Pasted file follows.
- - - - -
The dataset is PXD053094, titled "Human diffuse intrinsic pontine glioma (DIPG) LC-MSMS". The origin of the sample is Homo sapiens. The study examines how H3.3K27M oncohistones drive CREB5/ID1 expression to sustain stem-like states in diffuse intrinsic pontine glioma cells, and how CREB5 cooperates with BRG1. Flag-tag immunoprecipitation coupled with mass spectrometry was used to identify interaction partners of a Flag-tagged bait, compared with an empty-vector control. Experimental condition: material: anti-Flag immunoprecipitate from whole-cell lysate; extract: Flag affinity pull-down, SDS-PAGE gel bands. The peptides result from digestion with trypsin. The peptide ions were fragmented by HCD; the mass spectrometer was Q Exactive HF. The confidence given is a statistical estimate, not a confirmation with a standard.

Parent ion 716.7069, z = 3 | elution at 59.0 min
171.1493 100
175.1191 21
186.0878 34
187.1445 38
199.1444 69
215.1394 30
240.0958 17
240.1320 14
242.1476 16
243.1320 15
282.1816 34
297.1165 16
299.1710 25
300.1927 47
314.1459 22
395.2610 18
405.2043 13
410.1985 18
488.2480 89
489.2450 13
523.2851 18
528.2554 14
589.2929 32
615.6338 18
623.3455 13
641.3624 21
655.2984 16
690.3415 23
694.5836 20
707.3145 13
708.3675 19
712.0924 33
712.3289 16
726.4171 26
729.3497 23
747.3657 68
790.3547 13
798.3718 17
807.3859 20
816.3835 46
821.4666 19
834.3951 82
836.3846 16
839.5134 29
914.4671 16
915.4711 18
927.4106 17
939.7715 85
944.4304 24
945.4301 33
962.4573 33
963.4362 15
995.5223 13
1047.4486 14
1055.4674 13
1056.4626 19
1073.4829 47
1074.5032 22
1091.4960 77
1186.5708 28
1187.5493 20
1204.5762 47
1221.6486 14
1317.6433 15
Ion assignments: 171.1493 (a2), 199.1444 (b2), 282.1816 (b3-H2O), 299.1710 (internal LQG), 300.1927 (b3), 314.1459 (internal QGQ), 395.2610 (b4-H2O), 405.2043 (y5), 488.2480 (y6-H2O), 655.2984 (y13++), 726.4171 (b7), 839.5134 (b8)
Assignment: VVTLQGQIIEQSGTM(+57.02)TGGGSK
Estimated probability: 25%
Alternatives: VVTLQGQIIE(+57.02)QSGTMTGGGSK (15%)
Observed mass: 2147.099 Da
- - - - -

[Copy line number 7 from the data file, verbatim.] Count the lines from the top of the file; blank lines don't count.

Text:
199.1444 69